North Marion to host summer baseball league
For the next month, North Marion High School will become Pickle Country.
With the 2020 high school baseball season canceled, Bob Brack Stadium is set to see its first live action in more than a year when the Portland Pickles baseball club and the Wild Wild West League descend on Hubbard for a month-long season beginning Saturday.
The Pickles, along with three other clubs — the Portland Gherkins, the West Linn Knights and the Gresham Greywolves — are set to kick off a truncated summer league in which they combine to play 50 games in 29 days, including a playoff that will culminate in a champion for the newly-formed Wild Wild West League.
"A week and a half ago, I got a call from (the Pickles)," North Marion head baseball coach Randy Brack said."They were looking for a place to play."
Brack and his coaching staff had been keeping the North Marion baseball park groomed since spring in case the Huskies got the green light to play. Although the summer Legion schedule eventually got sidelined like the high school season, word got out that Bob Brack Stadium was baseball-ready.
Normally, the Pickles and their affiliates would play their season closer to home, but with Multnomah County still locked in Phase 1 reopening due to COVID-19, they needed to find a temporary field to host games in a county that was in Phase 2.
Enter North Marion High School.
"Evoking baseball's barnstorming traditions of yesteryear, the innovative Wild Wild West League will both honor tradition and reach to the future," the league's website states.
Seating will be limited to a maximum of 200 guests spread out around the park to stay within current COVID-19 guidelines.
"They've thought it out really well," Brack said. "People and players, as well as the attendance of everybody that comes, they're going to be a temperature checked at the beginning. They'll be working and making sure everybody is keeping their distance, so they've done a pretty good job thinking it out."
The Portland Pickles will be in charge of all operations, from seating to ticketing to concessions. The only thing left for Brack and company to handle is making sure the park is ready to host.
"It'll be good for us to sit back and watch how they handle everything with the crowds and how they go about that," Brack said. "That's going to be a good learning experience for us because that's what we're going to be doing this next school year."
Seating at Bob Brack Stadium is spread out between several vantage points to catch the action. Along with stadium seating directly behind home plate, there is a seating box to the immediate right, along with seats along the first base foul line. A raised wooden boardwalk extends into foul territory into right field where guests can set up with their chairs. Standing room is available behind the home dugout and around the concourse, as well as expanded space in the left field foul territory for shaded seating.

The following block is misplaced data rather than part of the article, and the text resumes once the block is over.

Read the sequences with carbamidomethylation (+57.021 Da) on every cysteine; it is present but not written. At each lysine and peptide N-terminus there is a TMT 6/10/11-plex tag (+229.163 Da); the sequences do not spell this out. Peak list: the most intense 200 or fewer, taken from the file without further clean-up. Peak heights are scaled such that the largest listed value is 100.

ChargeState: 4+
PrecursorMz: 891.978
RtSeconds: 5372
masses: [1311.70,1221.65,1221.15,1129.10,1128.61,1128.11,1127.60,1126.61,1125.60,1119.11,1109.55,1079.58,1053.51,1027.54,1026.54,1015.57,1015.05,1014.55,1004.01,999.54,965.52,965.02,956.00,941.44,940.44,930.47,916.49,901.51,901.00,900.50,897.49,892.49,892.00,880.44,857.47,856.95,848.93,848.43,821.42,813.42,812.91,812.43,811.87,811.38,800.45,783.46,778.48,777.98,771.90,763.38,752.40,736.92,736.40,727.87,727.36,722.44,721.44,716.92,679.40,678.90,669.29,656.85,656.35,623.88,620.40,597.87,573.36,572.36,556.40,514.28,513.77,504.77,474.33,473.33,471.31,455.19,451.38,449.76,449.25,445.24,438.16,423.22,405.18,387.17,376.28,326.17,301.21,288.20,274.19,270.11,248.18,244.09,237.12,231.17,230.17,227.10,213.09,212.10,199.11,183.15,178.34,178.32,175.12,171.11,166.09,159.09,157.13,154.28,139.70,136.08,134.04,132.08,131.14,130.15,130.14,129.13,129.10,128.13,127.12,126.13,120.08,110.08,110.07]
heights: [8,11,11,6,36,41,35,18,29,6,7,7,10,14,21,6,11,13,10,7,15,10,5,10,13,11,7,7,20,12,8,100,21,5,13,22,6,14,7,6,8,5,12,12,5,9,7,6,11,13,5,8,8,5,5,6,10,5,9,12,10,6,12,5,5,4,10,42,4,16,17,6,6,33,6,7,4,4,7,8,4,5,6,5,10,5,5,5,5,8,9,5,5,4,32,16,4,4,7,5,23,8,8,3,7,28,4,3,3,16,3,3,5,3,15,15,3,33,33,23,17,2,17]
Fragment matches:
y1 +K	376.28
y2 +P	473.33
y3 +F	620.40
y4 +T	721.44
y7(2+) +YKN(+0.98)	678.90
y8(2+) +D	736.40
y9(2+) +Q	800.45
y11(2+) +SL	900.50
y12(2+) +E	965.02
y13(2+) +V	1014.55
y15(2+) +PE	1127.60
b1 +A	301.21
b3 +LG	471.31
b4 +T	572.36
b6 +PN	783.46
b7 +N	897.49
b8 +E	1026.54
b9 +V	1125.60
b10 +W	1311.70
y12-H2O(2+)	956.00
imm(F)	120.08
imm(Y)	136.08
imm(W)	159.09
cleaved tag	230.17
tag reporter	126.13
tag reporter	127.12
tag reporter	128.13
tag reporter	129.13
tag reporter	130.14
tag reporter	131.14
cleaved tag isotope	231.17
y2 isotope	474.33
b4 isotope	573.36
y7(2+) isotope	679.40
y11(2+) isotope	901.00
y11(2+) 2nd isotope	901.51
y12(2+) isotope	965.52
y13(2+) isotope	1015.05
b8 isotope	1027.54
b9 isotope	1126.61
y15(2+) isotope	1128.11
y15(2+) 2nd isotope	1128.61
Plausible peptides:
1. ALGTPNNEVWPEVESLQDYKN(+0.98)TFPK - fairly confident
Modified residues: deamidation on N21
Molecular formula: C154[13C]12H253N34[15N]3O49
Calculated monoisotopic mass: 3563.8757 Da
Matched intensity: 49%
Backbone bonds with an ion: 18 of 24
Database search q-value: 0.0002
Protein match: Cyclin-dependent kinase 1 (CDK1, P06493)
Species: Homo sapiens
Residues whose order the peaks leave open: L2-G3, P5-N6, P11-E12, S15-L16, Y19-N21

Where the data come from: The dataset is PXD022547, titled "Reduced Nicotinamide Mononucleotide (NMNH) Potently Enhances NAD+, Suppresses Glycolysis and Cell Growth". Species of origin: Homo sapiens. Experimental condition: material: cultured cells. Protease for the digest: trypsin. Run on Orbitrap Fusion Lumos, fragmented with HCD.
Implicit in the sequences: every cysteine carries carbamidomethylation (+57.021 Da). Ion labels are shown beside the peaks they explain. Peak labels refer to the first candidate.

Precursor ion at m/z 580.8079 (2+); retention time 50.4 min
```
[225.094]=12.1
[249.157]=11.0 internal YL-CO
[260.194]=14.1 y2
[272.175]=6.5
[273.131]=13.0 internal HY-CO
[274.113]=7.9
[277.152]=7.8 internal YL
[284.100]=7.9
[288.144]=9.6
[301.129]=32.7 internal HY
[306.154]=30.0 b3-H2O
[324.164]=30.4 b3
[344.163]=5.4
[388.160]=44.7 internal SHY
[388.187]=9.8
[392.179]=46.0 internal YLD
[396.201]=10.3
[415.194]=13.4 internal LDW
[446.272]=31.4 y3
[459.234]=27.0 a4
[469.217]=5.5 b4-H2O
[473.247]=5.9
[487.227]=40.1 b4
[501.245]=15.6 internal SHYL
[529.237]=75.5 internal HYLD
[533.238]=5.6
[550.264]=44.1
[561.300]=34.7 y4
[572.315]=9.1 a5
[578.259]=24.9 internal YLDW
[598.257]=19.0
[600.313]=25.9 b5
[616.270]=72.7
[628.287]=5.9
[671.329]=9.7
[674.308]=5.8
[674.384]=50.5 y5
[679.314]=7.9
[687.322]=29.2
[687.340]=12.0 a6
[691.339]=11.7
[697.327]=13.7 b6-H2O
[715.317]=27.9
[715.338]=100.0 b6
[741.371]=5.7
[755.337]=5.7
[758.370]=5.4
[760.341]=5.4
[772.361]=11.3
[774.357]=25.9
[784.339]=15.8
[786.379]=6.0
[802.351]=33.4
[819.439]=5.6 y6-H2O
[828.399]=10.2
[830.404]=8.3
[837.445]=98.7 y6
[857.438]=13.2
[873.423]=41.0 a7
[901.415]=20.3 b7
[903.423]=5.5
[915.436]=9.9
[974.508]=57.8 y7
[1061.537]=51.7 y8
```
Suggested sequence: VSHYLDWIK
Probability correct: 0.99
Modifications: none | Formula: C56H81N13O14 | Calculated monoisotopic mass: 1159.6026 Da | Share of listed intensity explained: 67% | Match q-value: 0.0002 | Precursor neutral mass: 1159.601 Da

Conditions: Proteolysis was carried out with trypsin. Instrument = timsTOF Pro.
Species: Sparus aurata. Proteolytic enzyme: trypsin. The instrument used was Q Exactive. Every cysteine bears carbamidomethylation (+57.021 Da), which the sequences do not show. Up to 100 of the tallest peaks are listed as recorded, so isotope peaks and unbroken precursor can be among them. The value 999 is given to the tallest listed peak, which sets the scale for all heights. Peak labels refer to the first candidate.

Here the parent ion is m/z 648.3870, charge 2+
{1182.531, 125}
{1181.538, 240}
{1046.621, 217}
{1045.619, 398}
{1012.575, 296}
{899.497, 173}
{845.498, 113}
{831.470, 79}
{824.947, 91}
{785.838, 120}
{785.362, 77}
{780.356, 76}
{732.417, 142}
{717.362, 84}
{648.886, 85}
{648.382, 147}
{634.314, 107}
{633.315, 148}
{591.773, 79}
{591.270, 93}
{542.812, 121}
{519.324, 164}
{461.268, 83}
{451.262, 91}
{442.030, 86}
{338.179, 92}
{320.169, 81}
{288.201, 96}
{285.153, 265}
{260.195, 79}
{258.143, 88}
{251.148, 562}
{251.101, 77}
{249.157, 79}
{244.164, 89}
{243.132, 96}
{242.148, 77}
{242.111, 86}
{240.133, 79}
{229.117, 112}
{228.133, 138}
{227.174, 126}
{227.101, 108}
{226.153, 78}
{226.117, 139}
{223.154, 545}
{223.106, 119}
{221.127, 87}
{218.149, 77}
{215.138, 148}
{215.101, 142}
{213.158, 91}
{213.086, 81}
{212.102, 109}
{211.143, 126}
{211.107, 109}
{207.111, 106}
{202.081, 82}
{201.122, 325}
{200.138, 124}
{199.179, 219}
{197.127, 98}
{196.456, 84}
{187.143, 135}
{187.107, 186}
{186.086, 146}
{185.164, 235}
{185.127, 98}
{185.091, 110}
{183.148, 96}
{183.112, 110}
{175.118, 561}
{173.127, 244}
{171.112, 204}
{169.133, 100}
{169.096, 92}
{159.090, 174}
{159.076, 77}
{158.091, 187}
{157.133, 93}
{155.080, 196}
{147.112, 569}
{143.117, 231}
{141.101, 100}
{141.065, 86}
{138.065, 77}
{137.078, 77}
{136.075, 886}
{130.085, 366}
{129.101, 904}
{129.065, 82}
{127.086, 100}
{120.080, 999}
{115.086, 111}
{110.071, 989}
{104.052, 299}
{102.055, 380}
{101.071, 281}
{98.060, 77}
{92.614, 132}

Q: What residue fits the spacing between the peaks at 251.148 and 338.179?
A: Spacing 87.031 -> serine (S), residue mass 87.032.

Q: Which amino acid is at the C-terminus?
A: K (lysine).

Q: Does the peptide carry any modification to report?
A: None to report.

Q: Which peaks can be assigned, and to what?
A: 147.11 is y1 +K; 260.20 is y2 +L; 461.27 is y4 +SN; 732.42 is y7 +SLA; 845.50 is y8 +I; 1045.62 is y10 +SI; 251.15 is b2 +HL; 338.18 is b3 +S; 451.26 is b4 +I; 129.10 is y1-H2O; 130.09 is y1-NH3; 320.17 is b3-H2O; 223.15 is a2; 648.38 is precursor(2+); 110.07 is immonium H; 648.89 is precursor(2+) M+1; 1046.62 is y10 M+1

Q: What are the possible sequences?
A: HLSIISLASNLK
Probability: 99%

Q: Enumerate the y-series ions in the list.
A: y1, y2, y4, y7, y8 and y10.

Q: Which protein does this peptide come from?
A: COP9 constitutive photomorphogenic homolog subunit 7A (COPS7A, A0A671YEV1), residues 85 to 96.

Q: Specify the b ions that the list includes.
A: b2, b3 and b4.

With summer college baseball canceled throughout the country, many top Oregon baseball prospects will be featured on the rosters of the four clubs, such as Stanford senior outfielder Tim Tawa and Michigan pitcher Willie Weiss.
"Because they're local kids, they're Oregon kids, and it's right here, it makes sense to jump in," Brack said. "The rosters I've seen, there's some very good talent."
Athletes from Washington State, Oregon State, Portland, Toledo, Hawaii, and other Division I schools will be peppered throughout the rosters.
But if fans are looking for a local underdog to root for, the Gherkins are composed almost entirely of community college players from Chemeketa, Clackamas, Linn-Benton and Yakima community colleges. Among them are former North Marion players Hunter Wierstra, Noah Wierstra and Brady Hansen, who missed their senior season this past spring. The trio went on to sign for Chemeketa Community College, whose coaching staff is also heading up the Gherkins, making it a natural pipeline for the three former Huskies.
"We probably would have had a few more North Mairon guys had we known about this sooner, but they had already dedicated themselves to other teams prior to this happening, so they didn't want to back out of their commitments to these teams they're playing on," Brack said.
Tickets will run $25 each and are available at the Wild Wild West League homepage (portlandpicklesbaseball.com). Additional information such as schedules, player rosters and the league's coronavirus safety plan are available on the website as well.
For those who can't or do not wish to attend games in person, the Wild Wild West League will broadcast all of its games for free on Facebook Live and YouTube Live.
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